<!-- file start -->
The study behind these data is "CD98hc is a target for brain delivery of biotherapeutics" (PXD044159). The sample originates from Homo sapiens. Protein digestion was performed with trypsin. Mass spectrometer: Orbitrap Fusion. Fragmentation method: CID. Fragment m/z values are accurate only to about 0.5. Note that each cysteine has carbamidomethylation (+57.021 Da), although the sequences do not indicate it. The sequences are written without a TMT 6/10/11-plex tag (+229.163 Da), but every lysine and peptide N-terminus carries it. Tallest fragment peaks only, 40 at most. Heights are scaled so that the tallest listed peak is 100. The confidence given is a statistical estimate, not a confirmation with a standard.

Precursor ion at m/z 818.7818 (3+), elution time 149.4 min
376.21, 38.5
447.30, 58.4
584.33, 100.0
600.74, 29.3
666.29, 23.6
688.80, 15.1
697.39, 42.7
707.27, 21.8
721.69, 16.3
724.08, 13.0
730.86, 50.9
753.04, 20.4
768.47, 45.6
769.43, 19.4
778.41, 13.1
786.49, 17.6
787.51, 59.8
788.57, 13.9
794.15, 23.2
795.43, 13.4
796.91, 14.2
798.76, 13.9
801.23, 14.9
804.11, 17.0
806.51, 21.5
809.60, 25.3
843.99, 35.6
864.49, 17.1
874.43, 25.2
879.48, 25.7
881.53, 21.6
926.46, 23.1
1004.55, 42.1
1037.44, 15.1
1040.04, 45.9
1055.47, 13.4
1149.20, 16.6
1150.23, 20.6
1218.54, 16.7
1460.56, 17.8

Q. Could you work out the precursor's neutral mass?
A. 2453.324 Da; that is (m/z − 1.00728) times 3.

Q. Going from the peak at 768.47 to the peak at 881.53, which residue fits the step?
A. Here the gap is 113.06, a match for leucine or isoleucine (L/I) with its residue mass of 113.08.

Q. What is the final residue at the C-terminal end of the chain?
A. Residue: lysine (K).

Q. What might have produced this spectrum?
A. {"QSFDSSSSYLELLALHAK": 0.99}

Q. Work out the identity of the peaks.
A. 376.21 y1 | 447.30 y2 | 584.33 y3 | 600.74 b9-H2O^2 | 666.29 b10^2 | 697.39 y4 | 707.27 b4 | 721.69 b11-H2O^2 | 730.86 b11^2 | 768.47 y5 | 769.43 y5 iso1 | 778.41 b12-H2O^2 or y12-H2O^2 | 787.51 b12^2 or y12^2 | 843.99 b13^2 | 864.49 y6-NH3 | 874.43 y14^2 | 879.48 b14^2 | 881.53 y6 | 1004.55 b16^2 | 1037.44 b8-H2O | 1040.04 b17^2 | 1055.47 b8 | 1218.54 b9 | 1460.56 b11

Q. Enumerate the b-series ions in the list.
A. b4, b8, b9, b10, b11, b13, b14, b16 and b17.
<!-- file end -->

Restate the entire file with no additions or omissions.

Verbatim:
The study behind these data is "CD98hc is a target for brain delivery of biotherapeutics" (PXD044159). The sample originates from Homo sapiens. Protein digestion was performed with trypsin. Mass spectrometer: Orbitrap Fusion. Fragmentation method: CID. Fragment m/z values are accurate only to about 0.5. Note that each cysteine has carbamidomethylation (+57.021 Da), although the sequences do not indicate it. The sequences are written without a TMT 6/10/11-plex tag (+229.163 Da), but every lysine and peptide N-terminus carries it. Tallest fragment peaks only, 40 at most. Heights are scaled so that the tallest listed peak is 100. The confidence given is a statistical estimate, not a confirmation with a standard.

Precursor ion at m/z 818.7818 (3+), elution time 149.4 min
376.21, 38.5
447.30, 58.4
584.33, 100.0
600.74, 29.3
666.29, 23.6
688.80, 15.1
697.39, 42.7
707.27, 21.8
721.69, 16.3
724.08, 13.0
730.86, 50.9
753.04, 20.4
768.47, 45.6
769.43, 19.4
778.41, 13.1
786.49, 17.6
787.51, 59.8
788.57, 13.9
794.15, 23.2
795.43, 13.4
796.91, 14.2
798.76, 13.9
801.23, 14.9
804.11, 17.0
806.51, 21.5
809.60, 25.3
843.99, 35.6
864.49, 17.1
874.43, 25.2
879.48, 25.7
881.53, 21.6
926.46, 23.1
1004.55, 42.1
1037.44, 15.1
1040.04, 45.9
1055.47, 13.4
1149.20, 16.6
1150.23, 20.6
1218.54, 16.7
1460.56, 17.8

Q. Could you work out the precursor's neutral mass?
A. 2453.324 Da; that is (m/z − 1.00728) times 3.

Q. Going from the peak at 768.47 to the peak at 881.53, which residue fits the step?
A. Here the gap is 113.06, a match for leucine or isoleucine (L/I) with its residue mass of 113.08.

Q. What is the final residue at the C-terminal end of the chain?
A. Residue: lysine (K).

Q. What might have produced this spectrum?
A. {"QSFDSSSSYLELLALHAK": 0.99}

Q. Work out the identity of the peaks.
A. 376.21 y1 | 447.30 y2 | 584.33 y3 | 600.74 b9-H2O^2 | 666.29 b10^2 | 697.39 y4 | 707.27 b4 | 721.69 b11-H2O^2 | 730.86 b11^2 | 768.47 y5 | 769.43 y5 iso1 | 778.41 b12-H2O^2 or y12-H2O^2 | 787.51 b12^2 or y12^2 | 843.99 b13^2 | 864.49 y6-NH3 | 874.43 y14^2 | 879.48 b14^2 | 881.53 y6 | 1004.55 b16^2 | 1037.44 b8-H2O | 1040.04 b17^2 | 1055.47 b8 | 1218.54 b9 | 1460.56 b11

Q. Enumerate the b-series ions in the list.
A. b4, b8, b9, b10, b11, b13, b14, b16 and b17.